Before You Toss Food, Read This: What to Know about Food Expiration Dates

by Andrea Atkins

If you throw out food that is past it’s expiration date, you just might be throwing out your money unnecessarily. Here’s the scoop on food expiration dates and when you should and shouldn’t abide by those dates.

Did you ever throw out a dozen eggs just because the carton said they were a week past the expiration date? Have you tossed a box of uneaten onion soup mix for the same reason? Chucked an outdated can of corn?

Then, like almost 90 percent of Americans, you have thrown away your food unnecessarily and your money, too. According to a new study from the Natural Resources Defense Council and Harvard Law School’s Food Law and Policy Clinic, most expiration dates are meaningless and confusing for consumers. Worst of all, they cause us to get rid of food that would be perfectly acceptable to eat and which would not cause us any harm.

“There is a lot of confusion around expiration dates, and we think they are a significant contributor to the needless wasting of food,” says Dana Gunders, staff scientist in the food and agricultural program of the Natural Resources Defense Council (NRDC.) She estimates that most households throw out between $275 and $400 worth of food every year. And it’s not just a problem in the United States.

“A study in the U.K. found that about 20 percent of food thrown out in households is because of this confusion or misinterpretation of the expiration date,” she says. The report urges the food industry and the government to create a clearer, more user-friendly food-dating system to help consumers. Their recommendations include eliminating expiration dates altogether.

In the meantime, how can you safeguard your family’s health while at the same time avoid throwing out perfectly good food? Here are some things to consider:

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Contamination versus spoilage

There is a difference between the two. Yes, some foods will go bad if they are left uneaten for too long. But the likelihood is very low that an egg that is kept in the refrigerator for five weeks past its expiration date will be contaminated. “If the food is well past the date stamped on it,” Gunders says, “before throwing it away, at least open it, sniff it, and taste it.” If all of those things seem right, then go ahead and eat it. The exceptions are meat, poultry, and prepackaged perishable foods like sandwiches and salads. These are health risks.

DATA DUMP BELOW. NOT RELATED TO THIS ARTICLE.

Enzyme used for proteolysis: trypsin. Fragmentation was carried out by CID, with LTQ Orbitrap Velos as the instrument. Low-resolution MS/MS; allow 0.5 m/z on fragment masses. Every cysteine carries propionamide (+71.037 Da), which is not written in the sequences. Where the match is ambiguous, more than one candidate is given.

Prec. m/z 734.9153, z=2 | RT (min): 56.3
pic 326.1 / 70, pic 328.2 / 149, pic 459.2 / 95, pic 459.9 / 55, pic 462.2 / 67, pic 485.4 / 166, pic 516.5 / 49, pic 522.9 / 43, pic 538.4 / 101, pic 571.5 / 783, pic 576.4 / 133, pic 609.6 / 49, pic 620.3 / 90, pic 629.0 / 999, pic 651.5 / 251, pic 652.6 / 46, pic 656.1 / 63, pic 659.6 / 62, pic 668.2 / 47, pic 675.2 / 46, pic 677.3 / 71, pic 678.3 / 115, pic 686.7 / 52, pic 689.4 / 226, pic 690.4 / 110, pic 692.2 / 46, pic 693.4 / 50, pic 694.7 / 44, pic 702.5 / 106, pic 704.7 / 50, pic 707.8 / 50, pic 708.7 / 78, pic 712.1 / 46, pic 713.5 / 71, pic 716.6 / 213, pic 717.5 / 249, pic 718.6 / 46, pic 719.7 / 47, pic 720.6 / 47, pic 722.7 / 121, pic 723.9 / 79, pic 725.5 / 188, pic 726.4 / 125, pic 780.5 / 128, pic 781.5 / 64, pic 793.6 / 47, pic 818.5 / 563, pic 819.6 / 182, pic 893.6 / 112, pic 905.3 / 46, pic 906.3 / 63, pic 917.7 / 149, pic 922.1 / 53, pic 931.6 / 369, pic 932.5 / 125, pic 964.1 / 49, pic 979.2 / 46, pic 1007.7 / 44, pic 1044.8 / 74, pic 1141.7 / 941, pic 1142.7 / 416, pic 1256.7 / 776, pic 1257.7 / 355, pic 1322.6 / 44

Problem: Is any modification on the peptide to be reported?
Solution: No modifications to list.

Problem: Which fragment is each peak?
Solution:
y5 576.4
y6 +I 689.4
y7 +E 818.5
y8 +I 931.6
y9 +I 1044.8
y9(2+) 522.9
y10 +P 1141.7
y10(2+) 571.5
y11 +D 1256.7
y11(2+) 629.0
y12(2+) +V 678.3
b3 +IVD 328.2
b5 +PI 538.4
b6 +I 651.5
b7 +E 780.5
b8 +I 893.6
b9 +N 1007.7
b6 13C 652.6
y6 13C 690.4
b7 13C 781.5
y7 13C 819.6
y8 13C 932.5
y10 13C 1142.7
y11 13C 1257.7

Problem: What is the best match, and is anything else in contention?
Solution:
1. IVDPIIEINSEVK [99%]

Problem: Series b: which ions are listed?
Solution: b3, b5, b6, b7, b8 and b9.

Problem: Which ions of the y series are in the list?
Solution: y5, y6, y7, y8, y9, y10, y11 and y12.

But know that most foods won’t make you sick because they were on the shelf too long. “When you hear about outbreaks of E.coli or salmonella, it’s usually because of a pathogen that got on the food early in production. That’s a different situation than milk that goes through a natural process of decay. Your milk will smell or taste bad long before it will make you sick,” Gunders adds.

Temperature matters more than dates

After shopping, take your food home promptly and put it away immediately. “The temperature of food is more relevant than its age,” Gunders says. “If you leave something in a hot car for a few hours, it allows the growth of bacteria and then it becomes unsafe to eat.”

Know the definitions of labels:

  • “Sell by”: When you see that date stamped on your food, it’s intended to help the store know when to remove it from the shelves, so that the manufacturer can measure how quickly their products leave the shelves. “When the product says ‘sell by,’ I want to say you can almost ignore that. It’s meant for the grocery store,” Gunders says. “It absolutely does not mean that the product is unsafe and nine out of ten people are throwing product away based on that date.” The Harvard/NRDC report recommends that the date somehow be hidden from consumers because it doesn’t help us to eat fresher food.
  • “Use by” and “Best by”: These dates are put on products by their manufacturers but surprisingly, they are not warnings about when the food will go “bad.” Rather, they are a suggestion of when the food is at its peak quality. But Gunders says, “According to our experts, 80 percent of the dates you see on products are guesses about when the food will taste best.” It’s just a suggestion for the product’s peak quality, but it doesn’t mean it isn’t good after that date. “There is no legal guidance involved in coming up with this date,” she says. “If everyone understood that these dates are just guesses, everyone would be taking them with a much larger grain of salt,” she added.
Gunders says that you should be vigilant about following the freshness dates on prepackaged, ready-to-eat foods, such as a sandwich or salad with meat on it. If these foods hang around too long, they can become covered with bacteria called listeria, which actually multiplies in the refrigerator.

Reviewed September 2019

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